T cell subsets in obsessive-compulsive disorder

Y. Barber, P. Toren*, A. Achiron, S. Noy, L. Wolmer, R. Weizman, N. Laor

*Corresponding author for this work

Research output: Contribution to journalArticlepeer-review

16 Scopus citations


Stress can produce immunosuppression leading to increased susceptibility to infection, tumor growth or autoimmune disease. It has been recently noted, however, that certain kinds of stress need not increase the risk of immune pathology. The present study looked for immune pathology in an anxiety-related disorder. Acute exacerbation of obsessive-compulsive disorder (OCD), an anxiety spectrum disorder, served as a model for stress. Seven OCD subjects in acute exacerbation, and 9 healthy age-matched control subjects participated in the study. T cell subsets were determined at baseline in both OCD and control groups, and after 6 weeks on clomipramine in the OCD group. No statistically significant changes in lymphocyte subsets were found between the control and the untreated patient groups. Likewise, no statistically significant changes were found in patients before and after treatment. The negative finding of the present study supports the view that stress need not compromise immunologic function. Various aspects of stress, which may turn the immune system vulnerable, are discussed as well.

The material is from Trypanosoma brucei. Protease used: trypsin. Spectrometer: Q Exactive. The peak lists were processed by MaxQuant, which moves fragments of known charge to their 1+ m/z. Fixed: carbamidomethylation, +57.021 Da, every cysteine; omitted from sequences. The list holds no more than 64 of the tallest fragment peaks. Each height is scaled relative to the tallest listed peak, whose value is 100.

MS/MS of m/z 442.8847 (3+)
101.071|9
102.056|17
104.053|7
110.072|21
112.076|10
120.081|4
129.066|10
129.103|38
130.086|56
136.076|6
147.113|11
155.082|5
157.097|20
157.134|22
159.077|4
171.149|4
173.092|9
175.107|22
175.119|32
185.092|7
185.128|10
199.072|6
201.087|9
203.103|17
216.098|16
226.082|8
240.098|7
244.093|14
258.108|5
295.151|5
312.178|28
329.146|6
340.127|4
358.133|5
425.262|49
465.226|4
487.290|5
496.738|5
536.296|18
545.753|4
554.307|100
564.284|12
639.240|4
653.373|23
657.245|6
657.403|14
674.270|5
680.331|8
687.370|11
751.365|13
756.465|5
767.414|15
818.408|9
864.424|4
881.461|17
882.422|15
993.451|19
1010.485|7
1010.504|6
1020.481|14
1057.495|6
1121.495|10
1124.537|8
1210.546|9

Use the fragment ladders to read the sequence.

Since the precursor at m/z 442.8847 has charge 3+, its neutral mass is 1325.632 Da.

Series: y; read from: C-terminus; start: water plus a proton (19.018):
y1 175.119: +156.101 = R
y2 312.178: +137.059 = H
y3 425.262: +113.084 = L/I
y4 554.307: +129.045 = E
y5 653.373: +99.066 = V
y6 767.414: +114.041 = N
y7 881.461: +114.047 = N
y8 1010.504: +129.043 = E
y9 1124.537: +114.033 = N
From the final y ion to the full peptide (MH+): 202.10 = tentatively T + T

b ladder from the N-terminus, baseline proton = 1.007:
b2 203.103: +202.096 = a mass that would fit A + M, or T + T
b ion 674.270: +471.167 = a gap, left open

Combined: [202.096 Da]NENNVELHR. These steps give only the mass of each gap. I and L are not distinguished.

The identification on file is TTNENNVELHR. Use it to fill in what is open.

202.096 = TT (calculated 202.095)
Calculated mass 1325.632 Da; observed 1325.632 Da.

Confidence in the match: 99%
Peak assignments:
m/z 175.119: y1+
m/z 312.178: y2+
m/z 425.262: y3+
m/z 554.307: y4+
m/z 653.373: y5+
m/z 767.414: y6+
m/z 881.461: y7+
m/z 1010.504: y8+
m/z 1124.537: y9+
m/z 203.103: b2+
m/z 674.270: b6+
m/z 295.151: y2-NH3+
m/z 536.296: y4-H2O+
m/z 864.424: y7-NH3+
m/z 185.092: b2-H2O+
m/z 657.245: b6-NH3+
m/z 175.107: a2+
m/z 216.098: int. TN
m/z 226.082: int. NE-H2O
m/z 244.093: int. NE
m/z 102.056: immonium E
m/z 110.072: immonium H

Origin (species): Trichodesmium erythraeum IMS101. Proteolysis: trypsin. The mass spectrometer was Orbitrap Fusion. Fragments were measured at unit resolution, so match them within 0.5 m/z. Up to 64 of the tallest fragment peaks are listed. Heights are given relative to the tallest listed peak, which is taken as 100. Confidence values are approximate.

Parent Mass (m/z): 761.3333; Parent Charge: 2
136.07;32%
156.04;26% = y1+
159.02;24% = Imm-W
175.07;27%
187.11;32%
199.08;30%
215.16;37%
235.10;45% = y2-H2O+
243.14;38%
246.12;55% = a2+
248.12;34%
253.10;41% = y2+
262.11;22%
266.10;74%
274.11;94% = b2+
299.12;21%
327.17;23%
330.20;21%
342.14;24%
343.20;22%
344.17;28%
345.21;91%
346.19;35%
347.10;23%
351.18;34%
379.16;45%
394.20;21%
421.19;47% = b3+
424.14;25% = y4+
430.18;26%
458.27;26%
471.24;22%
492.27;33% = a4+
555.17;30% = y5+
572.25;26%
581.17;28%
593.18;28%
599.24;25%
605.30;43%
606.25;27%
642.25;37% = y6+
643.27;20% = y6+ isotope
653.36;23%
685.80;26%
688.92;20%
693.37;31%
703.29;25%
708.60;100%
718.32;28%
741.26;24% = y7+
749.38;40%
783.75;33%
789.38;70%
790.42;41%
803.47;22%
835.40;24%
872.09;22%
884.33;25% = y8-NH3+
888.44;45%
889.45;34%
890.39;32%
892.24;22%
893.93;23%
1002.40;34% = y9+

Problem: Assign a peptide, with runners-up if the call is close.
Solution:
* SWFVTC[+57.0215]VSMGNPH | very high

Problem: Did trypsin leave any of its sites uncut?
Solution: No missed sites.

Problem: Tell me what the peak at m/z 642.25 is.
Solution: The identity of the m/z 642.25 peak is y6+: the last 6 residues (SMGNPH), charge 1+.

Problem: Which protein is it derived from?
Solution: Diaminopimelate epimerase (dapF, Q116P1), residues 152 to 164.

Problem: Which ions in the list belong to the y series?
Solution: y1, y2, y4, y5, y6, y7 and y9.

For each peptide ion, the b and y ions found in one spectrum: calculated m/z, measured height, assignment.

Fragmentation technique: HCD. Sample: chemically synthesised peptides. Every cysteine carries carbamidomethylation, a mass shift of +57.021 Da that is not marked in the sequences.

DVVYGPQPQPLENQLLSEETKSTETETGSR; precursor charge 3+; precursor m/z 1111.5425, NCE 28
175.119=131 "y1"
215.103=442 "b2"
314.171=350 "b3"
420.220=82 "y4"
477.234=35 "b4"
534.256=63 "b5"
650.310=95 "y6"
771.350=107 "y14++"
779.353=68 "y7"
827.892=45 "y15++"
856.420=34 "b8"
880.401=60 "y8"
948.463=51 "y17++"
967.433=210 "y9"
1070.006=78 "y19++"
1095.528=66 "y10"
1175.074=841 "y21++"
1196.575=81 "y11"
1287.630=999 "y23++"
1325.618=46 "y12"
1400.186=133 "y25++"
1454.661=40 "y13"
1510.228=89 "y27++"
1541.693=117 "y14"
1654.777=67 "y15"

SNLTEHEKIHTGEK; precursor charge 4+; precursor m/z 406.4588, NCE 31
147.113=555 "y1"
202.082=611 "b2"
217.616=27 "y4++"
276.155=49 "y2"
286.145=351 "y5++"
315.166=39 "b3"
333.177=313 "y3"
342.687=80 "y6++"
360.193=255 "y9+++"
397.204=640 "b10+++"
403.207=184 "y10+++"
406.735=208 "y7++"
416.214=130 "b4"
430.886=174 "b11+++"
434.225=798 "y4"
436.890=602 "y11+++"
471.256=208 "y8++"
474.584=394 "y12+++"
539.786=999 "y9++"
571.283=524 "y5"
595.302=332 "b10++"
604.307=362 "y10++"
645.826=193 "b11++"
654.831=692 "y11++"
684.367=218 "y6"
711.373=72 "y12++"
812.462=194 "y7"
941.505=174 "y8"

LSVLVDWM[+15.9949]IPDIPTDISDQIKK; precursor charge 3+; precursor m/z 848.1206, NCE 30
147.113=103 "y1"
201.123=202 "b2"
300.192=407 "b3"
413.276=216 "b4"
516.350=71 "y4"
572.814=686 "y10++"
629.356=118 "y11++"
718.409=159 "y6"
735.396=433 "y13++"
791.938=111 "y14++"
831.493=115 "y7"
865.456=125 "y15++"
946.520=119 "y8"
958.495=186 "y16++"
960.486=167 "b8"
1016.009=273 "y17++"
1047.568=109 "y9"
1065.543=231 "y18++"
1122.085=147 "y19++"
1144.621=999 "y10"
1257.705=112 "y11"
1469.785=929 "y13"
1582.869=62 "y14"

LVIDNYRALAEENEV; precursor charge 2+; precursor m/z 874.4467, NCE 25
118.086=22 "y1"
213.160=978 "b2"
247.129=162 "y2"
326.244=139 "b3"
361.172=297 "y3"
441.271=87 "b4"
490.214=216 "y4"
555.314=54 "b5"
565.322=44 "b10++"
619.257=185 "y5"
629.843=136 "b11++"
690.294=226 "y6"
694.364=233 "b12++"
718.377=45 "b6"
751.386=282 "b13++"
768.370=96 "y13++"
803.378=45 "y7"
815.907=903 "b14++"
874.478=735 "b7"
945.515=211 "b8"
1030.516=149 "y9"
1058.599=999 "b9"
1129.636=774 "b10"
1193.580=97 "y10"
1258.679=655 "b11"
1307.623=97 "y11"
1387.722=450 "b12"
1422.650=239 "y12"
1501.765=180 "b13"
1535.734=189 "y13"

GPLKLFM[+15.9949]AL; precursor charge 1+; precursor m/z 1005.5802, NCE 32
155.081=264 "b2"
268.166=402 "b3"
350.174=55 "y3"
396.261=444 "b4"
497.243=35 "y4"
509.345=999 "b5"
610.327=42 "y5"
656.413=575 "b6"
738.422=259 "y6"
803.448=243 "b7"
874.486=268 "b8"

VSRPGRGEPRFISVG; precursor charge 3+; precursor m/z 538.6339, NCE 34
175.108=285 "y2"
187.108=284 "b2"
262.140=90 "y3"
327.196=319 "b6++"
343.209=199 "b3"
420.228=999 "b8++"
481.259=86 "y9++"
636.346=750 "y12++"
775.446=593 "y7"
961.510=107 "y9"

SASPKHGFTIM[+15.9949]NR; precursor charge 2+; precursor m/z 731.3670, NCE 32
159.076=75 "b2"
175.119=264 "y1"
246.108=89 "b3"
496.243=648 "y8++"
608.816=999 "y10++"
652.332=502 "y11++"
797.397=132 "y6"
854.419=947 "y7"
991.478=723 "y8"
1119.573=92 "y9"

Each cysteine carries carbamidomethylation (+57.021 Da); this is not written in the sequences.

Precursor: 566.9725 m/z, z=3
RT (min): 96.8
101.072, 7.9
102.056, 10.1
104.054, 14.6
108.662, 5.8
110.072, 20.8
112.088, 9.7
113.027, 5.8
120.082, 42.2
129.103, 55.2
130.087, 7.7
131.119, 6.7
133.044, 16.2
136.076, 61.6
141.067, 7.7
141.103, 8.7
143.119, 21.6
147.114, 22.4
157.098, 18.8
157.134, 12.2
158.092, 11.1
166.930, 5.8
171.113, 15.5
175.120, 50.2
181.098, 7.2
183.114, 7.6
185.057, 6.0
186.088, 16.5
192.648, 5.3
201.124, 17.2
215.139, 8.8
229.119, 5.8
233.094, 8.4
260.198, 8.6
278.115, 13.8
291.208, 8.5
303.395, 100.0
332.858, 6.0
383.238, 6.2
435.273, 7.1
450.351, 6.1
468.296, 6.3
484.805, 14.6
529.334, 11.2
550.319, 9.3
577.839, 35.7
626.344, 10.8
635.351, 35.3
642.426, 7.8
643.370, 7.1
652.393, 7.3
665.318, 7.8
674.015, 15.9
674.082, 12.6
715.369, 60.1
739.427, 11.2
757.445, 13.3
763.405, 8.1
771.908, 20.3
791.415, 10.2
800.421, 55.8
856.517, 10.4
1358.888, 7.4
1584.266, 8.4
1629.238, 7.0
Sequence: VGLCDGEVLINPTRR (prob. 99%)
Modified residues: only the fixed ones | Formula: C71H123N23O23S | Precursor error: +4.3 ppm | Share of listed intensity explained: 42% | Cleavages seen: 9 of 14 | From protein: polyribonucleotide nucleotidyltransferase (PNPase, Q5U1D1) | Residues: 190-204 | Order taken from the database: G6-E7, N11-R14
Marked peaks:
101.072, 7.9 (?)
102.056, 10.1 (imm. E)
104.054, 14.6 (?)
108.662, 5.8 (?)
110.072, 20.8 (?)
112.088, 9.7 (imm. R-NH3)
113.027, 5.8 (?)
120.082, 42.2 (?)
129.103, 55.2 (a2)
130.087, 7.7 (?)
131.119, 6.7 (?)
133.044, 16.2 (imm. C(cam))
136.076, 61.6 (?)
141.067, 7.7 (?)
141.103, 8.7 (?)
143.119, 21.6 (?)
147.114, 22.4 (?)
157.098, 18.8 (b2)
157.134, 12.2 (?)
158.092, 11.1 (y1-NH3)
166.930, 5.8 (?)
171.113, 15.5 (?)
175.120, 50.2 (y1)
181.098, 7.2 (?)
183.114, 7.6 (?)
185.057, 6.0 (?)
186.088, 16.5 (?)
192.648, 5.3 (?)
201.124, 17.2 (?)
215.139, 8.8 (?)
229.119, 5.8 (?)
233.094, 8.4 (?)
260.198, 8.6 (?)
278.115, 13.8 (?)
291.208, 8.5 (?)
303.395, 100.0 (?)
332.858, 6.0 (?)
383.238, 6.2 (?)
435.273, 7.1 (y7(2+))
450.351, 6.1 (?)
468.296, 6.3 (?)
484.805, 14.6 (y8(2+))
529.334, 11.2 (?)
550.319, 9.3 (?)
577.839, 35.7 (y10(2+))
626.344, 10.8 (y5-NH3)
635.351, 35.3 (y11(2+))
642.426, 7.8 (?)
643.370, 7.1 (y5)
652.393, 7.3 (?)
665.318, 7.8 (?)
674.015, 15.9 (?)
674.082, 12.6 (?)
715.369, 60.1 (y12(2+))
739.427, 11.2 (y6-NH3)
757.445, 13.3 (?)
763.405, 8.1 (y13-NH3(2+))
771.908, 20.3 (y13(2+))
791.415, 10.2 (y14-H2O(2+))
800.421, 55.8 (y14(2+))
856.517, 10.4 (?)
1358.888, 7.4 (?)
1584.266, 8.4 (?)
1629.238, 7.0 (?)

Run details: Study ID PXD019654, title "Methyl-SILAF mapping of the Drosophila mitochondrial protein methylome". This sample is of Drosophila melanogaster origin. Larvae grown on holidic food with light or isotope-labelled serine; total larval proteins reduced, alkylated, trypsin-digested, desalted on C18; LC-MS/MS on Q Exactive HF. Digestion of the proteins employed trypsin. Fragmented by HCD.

Original languageEnglish
Pages (from-to)63-66
Number of pages4
Issue number2
StatePublished - 1996


  • Immunology
  • Obsessive-compulsive disorder
  • T cells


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